The world today is more interconnected than ever, thanks to the internet and digital technologies. Yet, as technology advances, it opens more doors for cybercrime. Regardless of an organisation’s size, no business is safe from cyber-attacks.
A figure from It Governance revealed that in October of this year, there were over 800,000,000 breach records alone, proving the magnitude of the threat businesses face globally.
The year 2020, marked by the pandemic, saw cyber-attacks rated as the fifth top rated risk as opportunistic cybercriminals took advantage of those working remotely. And it shows no sign of slowing down. In fact, predictions indicate that IoT (The Internet of Things – the network of interconnected physical devices or “things” that communicate and exchange data over the internet) cyber-attacks alone are expected to double by 2025.
From attacks on companies like T-Mobile, Marriott Hotels, and Yahoo, the scale and sophistication of cyberattacks are alarming. Nearly every industry has to embrace new solutions and adapt to prepare themselves for future data breaches.
Why is cybersecurity so important?
Cybersecurity is not just about protecting your organisation’s data; it’s about safeguarding the integrity of the business, preserving customer trust, and ensuring operational continuity.
But the damage from cyber-attacks goes far beyond financial losses; it can impact your organisation’s reputation, and customer and employee relationships, which can take years and years to rebuild.
It’s everyone’s responsibility
Addressing cybersecurity is not solely the duty of IT departments – it requires the cooperation of every individual within your organisation.
Employees play a crucial role in protecting your organisation against cyber-attacks – all it takes is one person to fall victim to a phishing email or accidentally downloading malware, putting your business at risk.
Educating them on best practice for cybersecurity is key – make them aware of potential risks, how they adhere to security protocols, and how to identify and report suspicious activities. It can and will make a significant difference.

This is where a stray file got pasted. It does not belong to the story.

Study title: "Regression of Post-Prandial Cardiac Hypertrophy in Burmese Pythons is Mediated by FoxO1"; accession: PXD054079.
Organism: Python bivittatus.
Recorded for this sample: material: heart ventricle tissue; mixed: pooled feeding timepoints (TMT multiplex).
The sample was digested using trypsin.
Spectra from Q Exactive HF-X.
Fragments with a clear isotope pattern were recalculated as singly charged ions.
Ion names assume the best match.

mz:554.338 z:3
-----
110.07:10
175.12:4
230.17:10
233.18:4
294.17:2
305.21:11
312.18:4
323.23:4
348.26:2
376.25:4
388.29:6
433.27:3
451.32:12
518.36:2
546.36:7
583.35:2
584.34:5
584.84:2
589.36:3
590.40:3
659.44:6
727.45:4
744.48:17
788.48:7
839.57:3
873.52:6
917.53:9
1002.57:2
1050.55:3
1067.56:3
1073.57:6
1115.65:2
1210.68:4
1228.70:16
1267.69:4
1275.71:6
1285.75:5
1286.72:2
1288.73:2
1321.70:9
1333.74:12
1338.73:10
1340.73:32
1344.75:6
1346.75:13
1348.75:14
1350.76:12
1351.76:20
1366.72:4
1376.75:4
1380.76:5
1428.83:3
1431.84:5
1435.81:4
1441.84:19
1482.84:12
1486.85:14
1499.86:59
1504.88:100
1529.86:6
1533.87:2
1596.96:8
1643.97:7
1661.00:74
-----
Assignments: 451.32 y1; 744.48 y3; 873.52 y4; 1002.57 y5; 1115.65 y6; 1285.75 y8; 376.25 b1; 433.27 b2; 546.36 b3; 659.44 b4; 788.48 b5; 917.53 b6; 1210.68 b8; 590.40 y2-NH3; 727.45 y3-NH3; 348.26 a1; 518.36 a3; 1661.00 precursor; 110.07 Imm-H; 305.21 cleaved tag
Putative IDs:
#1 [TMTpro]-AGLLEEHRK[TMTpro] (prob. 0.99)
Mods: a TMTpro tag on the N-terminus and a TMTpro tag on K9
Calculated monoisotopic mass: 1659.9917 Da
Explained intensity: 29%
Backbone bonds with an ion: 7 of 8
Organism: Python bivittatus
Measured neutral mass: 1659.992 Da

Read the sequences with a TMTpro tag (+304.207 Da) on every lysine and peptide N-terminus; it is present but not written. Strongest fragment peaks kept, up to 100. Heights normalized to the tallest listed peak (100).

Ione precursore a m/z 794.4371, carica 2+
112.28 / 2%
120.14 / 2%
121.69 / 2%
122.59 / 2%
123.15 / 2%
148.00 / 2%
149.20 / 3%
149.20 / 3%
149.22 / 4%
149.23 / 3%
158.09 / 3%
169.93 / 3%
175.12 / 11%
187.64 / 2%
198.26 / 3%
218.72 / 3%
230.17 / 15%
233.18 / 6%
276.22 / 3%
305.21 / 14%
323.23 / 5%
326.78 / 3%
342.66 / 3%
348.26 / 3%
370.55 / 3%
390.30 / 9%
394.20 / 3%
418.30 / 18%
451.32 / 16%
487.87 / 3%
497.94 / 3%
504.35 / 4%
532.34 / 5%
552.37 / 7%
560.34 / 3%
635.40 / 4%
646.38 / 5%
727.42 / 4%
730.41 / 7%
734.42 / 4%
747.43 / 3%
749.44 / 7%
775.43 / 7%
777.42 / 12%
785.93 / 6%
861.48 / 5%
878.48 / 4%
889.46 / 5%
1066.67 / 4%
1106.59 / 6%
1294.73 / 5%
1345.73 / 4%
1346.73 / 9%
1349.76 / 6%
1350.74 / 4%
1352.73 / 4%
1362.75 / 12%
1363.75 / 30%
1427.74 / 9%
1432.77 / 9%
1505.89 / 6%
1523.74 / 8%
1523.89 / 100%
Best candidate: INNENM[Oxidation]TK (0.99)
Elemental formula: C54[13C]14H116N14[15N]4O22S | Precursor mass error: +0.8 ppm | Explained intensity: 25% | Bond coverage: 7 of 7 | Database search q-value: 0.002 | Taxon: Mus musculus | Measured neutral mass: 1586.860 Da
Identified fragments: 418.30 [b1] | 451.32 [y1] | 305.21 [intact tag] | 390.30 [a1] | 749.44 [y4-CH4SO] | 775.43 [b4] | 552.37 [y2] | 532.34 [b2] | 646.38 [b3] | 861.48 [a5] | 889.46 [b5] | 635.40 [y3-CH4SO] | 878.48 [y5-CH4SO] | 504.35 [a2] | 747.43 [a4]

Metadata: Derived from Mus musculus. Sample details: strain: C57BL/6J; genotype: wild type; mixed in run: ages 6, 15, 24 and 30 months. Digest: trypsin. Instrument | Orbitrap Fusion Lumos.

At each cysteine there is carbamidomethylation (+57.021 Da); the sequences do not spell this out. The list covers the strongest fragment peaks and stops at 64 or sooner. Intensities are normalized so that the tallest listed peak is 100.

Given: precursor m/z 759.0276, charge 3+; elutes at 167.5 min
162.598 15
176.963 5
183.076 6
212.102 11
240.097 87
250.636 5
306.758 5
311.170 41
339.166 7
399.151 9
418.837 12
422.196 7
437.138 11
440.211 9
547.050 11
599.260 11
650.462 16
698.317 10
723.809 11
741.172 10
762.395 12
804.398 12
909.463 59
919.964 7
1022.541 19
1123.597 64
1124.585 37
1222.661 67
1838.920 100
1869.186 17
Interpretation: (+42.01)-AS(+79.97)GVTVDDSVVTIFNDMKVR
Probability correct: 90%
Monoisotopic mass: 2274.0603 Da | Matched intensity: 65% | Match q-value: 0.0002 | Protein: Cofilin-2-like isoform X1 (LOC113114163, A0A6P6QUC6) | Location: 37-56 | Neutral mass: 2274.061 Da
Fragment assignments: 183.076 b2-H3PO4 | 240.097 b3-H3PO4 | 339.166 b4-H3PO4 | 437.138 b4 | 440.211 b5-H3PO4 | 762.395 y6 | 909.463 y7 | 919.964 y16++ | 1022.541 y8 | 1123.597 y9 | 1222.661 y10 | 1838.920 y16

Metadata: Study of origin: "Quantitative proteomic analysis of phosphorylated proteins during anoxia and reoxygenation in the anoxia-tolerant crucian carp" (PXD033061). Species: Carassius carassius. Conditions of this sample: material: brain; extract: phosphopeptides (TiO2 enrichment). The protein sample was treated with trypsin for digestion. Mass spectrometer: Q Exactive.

The need for robust policies
To empower employees to protect your organisation from cyberattacks, you must have robust policies in place. These policies should equip employees with the complete knowledge and tools to identify potential threats, report risks, and escalate breaches. Be mindful to also have a secure and confidential system set up for employees to raise internal concerns for whistleblowing on malpractice.
Leveraging the employee voice
Employee voice can serve as a valuable measure of the effectiveness of your organisation’s cybersecurity strategy. Your people on the ground using your systems every day and can often be the first to spot areas where training around cybersecurity may be lacking or where new threats are arising.
If cybersecurity policies are unclear, hard to follow, or perhaps there is a gap in knowledge, regular feedback can help identify these gaps that may unintentionally expose the organisation to greater risk.
Similarly beneficial, regular employee listening can serve as a source of innovative ideas to enhance your cybersecurity measures. Employees’ hands-on experience using your organisation’s systems every day and unique perspective may generate valuable suggestions for improvement which may not be visible to management or IT teams.
In the face of escalating cyber threats, organisations must take proactive steps in managing risks. This includes not only investing in advanced security technologies but also leveraging the employee voice as a critical component of their cybersecurity strategy. Strengthen your organisations cybersecurity with insights from within – reach out to the WorkBuzz team at firstname.lastname@example.org to discover how our platform helps you regularly survey your employees, spot potential concerns, and take action to address them.